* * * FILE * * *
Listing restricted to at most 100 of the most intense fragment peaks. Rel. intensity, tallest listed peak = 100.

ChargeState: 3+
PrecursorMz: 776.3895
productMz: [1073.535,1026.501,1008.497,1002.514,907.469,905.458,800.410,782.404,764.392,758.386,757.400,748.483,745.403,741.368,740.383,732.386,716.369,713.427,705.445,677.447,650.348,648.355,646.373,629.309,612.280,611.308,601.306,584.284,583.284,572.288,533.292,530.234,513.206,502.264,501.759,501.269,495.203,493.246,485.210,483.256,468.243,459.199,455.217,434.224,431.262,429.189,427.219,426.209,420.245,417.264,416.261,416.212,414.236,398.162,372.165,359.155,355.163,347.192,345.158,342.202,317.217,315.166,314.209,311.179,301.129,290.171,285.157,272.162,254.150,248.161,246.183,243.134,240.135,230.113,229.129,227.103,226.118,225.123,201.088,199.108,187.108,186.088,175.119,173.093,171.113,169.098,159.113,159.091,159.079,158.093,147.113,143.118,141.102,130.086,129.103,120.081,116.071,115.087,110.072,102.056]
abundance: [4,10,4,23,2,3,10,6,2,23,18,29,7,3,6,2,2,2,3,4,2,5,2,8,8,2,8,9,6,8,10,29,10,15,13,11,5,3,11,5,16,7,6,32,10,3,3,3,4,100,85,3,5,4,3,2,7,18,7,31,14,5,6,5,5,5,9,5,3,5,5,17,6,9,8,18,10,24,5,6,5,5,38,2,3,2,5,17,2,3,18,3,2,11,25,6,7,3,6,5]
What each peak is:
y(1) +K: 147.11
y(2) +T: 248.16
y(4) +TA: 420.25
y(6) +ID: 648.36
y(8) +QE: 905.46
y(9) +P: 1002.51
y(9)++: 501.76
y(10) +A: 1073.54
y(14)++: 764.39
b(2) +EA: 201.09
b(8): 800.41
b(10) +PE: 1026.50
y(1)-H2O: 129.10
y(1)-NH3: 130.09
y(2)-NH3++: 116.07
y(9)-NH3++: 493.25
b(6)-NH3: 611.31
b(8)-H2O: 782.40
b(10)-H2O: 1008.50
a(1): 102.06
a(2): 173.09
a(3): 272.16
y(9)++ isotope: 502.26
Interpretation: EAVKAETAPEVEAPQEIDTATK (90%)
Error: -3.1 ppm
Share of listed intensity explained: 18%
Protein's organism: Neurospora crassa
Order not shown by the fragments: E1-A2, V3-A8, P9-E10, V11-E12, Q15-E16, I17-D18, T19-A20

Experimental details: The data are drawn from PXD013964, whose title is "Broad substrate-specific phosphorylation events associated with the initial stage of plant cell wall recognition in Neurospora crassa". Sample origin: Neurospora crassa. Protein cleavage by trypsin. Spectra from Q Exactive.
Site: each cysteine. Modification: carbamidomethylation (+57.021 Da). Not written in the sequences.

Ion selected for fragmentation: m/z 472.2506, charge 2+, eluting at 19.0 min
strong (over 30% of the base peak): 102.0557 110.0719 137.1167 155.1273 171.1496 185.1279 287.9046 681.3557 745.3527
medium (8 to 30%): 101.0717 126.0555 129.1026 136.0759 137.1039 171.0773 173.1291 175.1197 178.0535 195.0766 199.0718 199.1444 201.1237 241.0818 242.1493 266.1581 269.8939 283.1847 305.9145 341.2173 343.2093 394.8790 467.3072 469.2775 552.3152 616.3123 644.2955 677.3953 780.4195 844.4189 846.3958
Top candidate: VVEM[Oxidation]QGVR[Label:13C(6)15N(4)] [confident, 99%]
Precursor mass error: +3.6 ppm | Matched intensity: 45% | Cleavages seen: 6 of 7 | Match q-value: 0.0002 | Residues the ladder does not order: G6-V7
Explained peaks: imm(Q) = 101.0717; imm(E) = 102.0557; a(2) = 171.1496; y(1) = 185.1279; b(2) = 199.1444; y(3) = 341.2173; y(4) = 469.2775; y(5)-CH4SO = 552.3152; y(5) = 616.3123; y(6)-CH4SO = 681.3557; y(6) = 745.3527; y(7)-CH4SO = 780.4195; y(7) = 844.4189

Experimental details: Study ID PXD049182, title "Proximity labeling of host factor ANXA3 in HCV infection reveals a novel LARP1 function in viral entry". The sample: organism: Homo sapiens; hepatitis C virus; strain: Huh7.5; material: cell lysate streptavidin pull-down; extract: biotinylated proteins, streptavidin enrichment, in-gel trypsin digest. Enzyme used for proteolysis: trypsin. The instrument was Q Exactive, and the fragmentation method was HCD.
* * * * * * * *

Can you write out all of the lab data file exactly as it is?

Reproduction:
Listing restricted to at most 100 of the most intense fragment peaks. Rel. intensity, tallest listed peak = 100.

ChargeState: 3+
PrecursorMz: 776.3895
productMz: [1073.535,1026.501,1008.497,1002.514,907.469,905.458,800.410,782.404,764.392,758.386,757.400,748.483,745.403,741.368,740.383,732.386,716.369,713.427,705.445,677.447,650.348,648.355,646.373,629.309,612.280,611.308,601.306,584.284,583.284,572.288,533.292,530.234,513.206,502.264,501.759,501.269,495.203,493.246,485.210,483.256,468.243,459.199,455.217,434.224,431.262,429.189,427.219,426.209,420.245,417.264,416.261,416.212,414.236,398.162,372.165,359.155,355.163,347.192,345.158,342.202,317.217,315.166,314.209,311.179,301.129,290.171,285.157,272.162,254.150,248.161,246.183,243.134,240.135,230.113,229.129,227.103,226.118,225.123,201.088,199.108,187.108,186.088,175.119,173.093,171.113,169.098,159.113,159.091,159.079,158.093,147.113,143.118,141.102,130.086,129.103,120.081,116.071,115.087,110.072,102.056]
abundance: [4,10,4,23,2,3,10,6,2,23,18,29,7,3,6,2,2,2,3,4,2,5,2,8,8,2,8,9,6,8,10,29,10,15,13,11,5,3,11,5,16,7,6,32,10,3,3,3,4,100,85,3,5,4,3,2,7,18,7,31,14,5,6,5,5,5,9,5,3,5,5,17,6,9,8,18,10,24,5,6,5,5,38,2,3,2,5,17,2,3,18,3,2,11,25,6,7,3,6,5]
What each peak is:
y(1) +K: 147.11
y(2) +T: 248.16
y(4) +TA: 420.25
y(6) +ID: 648.36
y(8) +QE: 905.46
y(9) +P: 1002.51
y(9)++: 501.76
y(10) +A: 1073.54
y(14)++: 764.39
b(2) +EA: 201.09
b(8): 800.41
b(10) +PE: 1026.50
y(1)-H2O: 129.10
y(1)-NH3: 130.09
y(2)-NH3++: 116.07
y(9)-NH3++: 493.25
b(6)-NH3: 611.31
b(8)-H2O: 782.40
b(10)-H2O: 1008.50
a(1): 102.06
a(2): 173.09
a(3): 272.16
y(9)++ isotope: 502.26
Interpretation: EAVKAETAPEVEAPQEIDTATK (90%)
Error: -3.1 ppm
Share of listed intensity explained: 18%
Protein's organism: Neurospora crassa
Order not shown by the fragments: E1-A2, V3-A8, P9-E10, V11-E12, Q15-E16, I17-D18, T19-A20

Experimental details: The data are drawn from PXD013964, whose title is "Broad substrate-specific phosphorylation events associated with the initial stage of plant cell wall recognition in Neurospora crassa". Sample origin: Neurospora crassa. Protein cleavage by trypsin. Spectra from Q Exactive.
Site: each cysteine. Modification: carbamidomethylation (+57.021 Da). Not written in the sequences.

Ion selected for fragmentation: m/z 472.2506, charge 2+, eluting at 19.0 min
strong (over 30% of the base peak): 102.0557 110.0719 137.1167 155.1273 171.1496 185.1279 287.9046 681.3557 745.3527
medium (8 to 30%): 101.0717 126.0555 129.1026 136.0759 137.1039 171.0773 173.1291 175.1197 178.0535 195.0766 199.0718 199.1444 201.1237 241.0818 242.1493 266.1581 269.8939 283.1847 305.9145 341.2173 343.2093 394.8790 467.3072 469.2775 552.3152 616.3123 644.2955 677.3953 780.4195 844.4189 846.3958
Top candidate: VVEM[Oxidation]QGVR[Label:13C(6)15N(4)] [confident, 99%]
Precursor mass error: +3.6 ppm | Matched intensity: 45% | Cleavages seen: 6 of 7 | Match q-value: 0.0002 | Residues the ladder does not order: G6-V7
Explained peaks: imm(Q) = 101.0717; imm(E) = 102.0557; a(2) = 171.1496; y(1) = 185.1279; b(2) = 199.1444; y(3) = 341.2173; y(4) = 469.2775; y(5)-CH4SO = 552.3152; y(5) = 616.3123; y(6)-CH4SO = 681.3557; y(6) = 745.3527; y(7)-CH4SO = 780.4195; y(7) = 844.4189

Experimental details: Study ID PXD049182, title "Proximity labeling of host factor ANXA3 in HCV infection reveals a novel LARP1 function in viral entry". The sample: organism: Homo sapiens; hepatitis C virus; strain: Huh7.5; material: cell lysate streptavidin pull-down; extract: biotinylated proteins, streptavidin enrichment, in-gel trypsin digest. Enzyme used for proteolysis: trypsin. The instrument was Q Exactive, and the fragmentation method was HCD.